Get A Wildcard SSL Certificate for Multiple Sub-Domains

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Secure all your subdomains with one wildcard ssl certificate

How to encrypt multiple subdomains with a single SSL certificate

A Wildcard SSL Certificate makes securing a website and its multiple subdomains simple. Pay one flat price and encrypt all your subdomains. And we sell Comodo Wildcards for the best price you’ll find anywhere–guaranteed.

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There are some use cases when a Wildcard is not the right choice for you and your business. We’ll get to those in a second, but first the advantages.

Wildcards Save you Money

Encrypting each domain and sub-domain individually can be cost prohibitive. Even if you use a multi-domain SSL certificate, you still have to pay by the SAN. That adds up. But a Wildcard encrypts your domain and all accompanying sub-domains for one low price. It’s really a no-brainer.

Wildcards Save you Time

Imagine you did decide to go the other route and use single domain or a multi-domain certificate to encrypt subdomains. In addition to the cost, you’re constantly juggling expiration dates, renewals and installations for myriad certificates. Even if you use the Multi-Domain you still have to take the time to fill out every single SAN. Wildcards are easy and they make certificate management for multiple subdomains simple.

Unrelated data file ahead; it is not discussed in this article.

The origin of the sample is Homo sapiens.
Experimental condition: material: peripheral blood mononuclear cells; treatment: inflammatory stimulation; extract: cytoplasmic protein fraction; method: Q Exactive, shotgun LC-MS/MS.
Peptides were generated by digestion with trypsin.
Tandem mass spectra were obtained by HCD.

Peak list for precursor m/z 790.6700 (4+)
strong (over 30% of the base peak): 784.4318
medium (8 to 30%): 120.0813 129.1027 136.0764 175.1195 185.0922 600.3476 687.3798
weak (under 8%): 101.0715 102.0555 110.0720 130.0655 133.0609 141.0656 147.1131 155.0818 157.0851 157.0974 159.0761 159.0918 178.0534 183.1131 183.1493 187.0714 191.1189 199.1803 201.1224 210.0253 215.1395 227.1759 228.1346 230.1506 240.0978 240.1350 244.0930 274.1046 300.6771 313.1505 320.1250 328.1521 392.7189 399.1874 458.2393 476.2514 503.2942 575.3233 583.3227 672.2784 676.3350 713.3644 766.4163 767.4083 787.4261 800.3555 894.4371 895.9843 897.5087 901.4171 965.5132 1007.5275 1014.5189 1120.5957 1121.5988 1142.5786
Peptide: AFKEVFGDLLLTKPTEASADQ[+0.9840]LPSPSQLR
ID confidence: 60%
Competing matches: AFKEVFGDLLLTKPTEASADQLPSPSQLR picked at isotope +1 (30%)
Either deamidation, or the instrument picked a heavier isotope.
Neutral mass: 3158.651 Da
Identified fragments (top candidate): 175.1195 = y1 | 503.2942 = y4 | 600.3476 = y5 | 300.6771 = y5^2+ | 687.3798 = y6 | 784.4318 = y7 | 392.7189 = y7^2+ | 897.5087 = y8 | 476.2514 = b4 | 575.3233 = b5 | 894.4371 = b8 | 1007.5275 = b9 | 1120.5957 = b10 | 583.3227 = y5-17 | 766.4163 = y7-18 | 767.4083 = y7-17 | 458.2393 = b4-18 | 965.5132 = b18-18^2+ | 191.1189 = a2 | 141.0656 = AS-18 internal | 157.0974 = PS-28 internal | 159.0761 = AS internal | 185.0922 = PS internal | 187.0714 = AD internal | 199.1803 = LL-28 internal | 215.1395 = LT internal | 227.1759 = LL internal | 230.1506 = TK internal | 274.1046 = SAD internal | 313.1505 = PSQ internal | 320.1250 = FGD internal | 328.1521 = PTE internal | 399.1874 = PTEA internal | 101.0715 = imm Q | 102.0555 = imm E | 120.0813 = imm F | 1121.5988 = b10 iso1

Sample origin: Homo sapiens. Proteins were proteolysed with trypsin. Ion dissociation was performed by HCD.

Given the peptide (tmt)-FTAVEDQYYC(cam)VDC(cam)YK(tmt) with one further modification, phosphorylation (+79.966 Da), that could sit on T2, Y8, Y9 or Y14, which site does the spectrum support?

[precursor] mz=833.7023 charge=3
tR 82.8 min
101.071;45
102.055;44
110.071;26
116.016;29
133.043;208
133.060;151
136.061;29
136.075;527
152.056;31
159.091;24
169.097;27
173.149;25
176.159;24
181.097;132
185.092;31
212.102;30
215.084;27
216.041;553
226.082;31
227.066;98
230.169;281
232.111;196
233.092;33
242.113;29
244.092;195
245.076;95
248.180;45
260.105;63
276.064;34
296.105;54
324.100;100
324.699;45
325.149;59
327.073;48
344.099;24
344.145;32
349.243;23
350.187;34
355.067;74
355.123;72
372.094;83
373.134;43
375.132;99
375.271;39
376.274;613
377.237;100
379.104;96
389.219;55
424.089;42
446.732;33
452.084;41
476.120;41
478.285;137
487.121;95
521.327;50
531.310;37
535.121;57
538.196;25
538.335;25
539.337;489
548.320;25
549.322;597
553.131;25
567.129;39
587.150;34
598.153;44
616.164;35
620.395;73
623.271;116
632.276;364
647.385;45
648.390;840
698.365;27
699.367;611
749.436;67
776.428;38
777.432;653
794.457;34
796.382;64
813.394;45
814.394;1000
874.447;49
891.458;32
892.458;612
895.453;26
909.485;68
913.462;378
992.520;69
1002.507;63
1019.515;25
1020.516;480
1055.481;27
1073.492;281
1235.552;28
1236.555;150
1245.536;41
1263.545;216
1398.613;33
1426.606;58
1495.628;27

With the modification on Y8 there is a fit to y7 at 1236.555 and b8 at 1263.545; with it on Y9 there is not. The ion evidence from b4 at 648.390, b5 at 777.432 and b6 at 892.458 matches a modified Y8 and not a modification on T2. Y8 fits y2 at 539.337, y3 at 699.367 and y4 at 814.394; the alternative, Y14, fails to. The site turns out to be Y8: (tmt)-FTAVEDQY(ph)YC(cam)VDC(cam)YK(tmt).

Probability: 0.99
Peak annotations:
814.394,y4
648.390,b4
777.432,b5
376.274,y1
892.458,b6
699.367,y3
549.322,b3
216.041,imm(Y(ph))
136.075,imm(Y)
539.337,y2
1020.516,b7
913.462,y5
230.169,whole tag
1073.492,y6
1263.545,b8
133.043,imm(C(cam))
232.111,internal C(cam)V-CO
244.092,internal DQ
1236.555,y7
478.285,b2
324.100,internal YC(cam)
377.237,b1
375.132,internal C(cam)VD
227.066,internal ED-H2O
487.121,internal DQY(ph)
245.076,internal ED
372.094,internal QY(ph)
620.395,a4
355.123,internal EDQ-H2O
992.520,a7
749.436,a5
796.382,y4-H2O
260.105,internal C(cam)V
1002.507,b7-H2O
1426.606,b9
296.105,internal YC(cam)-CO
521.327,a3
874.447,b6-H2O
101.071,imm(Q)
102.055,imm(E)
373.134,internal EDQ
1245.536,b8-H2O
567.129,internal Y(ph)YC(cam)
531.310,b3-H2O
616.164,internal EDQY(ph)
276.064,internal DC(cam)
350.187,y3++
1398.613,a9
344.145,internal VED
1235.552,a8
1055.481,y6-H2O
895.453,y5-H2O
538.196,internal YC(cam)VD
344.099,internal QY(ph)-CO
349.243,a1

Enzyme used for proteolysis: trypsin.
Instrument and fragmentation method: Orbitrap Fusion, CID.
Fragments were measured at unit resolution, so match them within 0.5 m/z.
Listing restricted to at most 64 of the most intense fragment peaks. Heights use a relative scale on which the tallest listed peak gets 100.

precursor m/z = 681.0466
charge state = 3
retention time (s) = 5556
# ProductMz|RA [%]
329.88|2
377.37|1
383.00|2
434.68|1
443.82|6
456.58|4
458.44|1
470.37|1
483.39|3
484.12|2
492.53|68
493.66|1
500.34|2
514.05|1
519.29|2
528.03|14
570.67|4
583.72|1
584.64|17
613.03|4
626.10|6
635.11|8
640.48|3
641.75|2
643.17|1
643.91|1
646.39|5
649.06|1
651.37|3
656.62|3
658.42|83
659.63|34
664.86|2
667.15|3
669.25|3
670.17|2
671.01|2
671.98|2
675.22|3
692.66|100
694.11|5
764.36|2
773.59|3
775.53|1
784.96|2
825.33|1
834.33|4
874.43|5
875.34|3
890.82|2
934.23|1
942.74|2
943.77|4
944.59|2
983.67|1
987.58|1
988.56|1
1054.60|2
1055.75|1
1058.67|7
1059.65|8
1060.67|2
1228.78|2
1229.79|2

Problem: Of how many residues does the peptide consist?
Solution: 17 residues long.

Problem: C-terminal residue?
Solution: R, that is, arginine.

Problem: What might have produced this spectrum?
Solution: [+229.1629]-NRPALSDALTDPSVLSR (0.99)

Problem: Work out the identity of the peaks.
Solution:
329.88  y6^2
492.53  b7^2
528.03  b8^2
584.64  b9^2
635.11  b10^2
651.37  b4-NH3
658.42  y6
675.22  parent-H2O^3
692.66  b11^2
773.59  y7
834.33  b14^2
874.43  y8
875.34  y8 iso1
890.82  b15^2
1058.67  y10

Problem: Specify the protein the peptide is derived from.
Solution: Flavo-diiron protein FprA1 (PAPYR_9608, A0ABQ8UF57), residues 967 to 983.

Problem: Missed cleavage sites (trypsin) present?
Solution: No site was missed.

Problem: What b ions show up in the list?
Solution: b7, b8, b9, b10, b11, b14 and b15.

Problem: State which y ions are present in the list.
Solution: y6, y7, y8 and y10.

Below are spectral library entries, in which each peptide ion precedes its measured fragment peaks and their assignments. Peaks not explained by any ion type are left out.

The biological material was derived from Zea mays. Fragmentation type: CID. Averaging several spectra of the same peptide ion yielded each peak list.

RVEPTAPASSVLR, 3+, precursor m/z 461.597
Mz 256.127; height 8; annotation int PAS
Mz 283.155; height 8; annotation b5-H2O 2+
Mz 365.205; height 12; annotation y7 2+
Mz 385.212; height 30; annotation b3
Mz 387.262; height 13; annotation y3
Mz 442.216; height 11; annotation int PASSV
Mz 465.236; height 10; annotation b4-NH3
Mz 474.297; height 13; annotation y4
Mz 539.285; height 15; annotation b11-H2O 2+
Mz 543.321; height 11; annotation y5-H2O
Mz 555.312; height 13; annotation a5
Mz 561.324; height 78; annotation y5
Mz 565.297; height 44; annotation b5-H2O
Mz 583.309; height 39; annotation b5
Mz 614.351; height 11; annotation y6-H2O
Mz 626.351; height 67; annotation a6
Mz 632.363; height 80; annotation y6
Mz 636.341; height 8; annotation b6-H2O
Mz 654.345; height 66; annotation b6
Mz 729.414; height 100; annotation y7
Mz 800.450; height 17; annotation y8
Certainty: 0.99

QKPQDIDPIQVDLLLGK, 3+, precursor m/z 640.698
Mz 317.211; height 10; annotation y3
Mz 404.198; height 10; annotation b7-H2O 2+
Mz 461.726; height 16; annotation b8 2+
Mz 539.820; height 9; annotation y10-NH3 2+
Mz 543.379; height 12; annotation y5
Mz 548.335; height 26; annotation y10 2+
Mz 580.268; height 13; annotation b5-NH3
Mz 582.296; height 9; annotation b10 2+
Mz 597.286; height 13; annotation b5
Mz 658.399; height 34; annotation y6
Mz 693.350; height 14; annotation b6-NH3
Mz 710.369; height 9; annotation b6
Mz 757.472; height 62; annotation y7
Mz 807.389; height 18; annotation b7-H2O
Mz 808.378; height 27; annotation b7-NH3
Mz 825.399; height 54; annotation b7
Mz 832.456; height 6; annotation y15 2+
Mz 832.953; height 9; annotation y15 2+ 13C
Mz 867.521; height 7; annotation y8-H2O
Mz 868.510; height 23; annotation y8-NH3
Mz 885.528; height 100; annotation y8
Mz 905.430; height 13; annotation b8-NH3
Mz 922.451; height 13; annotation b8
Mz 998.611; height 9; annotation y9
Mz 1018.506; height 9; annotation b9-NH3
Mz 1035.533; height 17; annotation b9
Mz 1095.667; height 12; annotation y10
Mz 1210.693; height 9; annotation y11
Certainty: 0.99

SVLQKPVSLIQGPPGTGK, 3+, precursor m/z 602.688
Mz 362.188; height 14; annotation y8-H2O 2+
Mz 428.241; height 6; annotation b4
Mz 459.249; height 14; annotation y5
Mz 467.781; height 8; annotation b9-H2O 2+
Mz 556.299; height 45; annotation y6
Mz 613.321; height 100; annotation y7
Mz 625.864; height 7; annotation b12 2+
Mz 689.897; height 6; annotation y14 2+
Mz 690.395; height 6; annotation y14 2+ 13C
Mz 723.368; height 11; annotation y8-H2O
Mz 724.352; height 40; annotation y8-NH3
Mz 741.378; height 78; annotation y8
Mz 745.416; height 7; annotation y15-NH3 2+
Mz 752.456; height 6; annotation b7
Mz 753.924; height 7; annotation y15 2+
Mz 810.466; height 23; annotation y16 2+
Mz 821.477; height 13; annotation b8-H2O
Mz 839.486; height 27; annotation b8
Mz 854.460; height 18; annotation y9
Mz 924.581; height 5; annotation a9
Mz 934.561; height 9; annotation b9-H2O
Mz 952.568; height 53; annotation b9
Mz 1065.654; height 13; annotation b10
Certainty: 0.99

Wildcards Grow with You

What happens if you get a Wildcard for two years and then, mid lifespan, you add a new subdomain. No problem! Just re-issue your SSL certificate and the new one will cover your new subdomain. That’s called being futureproof!

When are Wildcards not the right decision?

There are two main reasons why a Wildcard might not be for you.

The first is that you can’t get an EV Wildcard. So if you want your name in the green address bar for either your main domain or any of your sub-domains you’ll need to choose an EV Multi-Domain SSL certificate.

The second is if you’re encrypting multiple subdomain levels (for example: Unfortunately, there isn’t really a good workaround if you have both first and second level sub-domains. You can try to employ a double wildcard (for example, *.* but most browsers — including the industry leaders — will return an error message. If you want to encrypt subdomains at different levels, your best bet is a Multi-Domain certificate.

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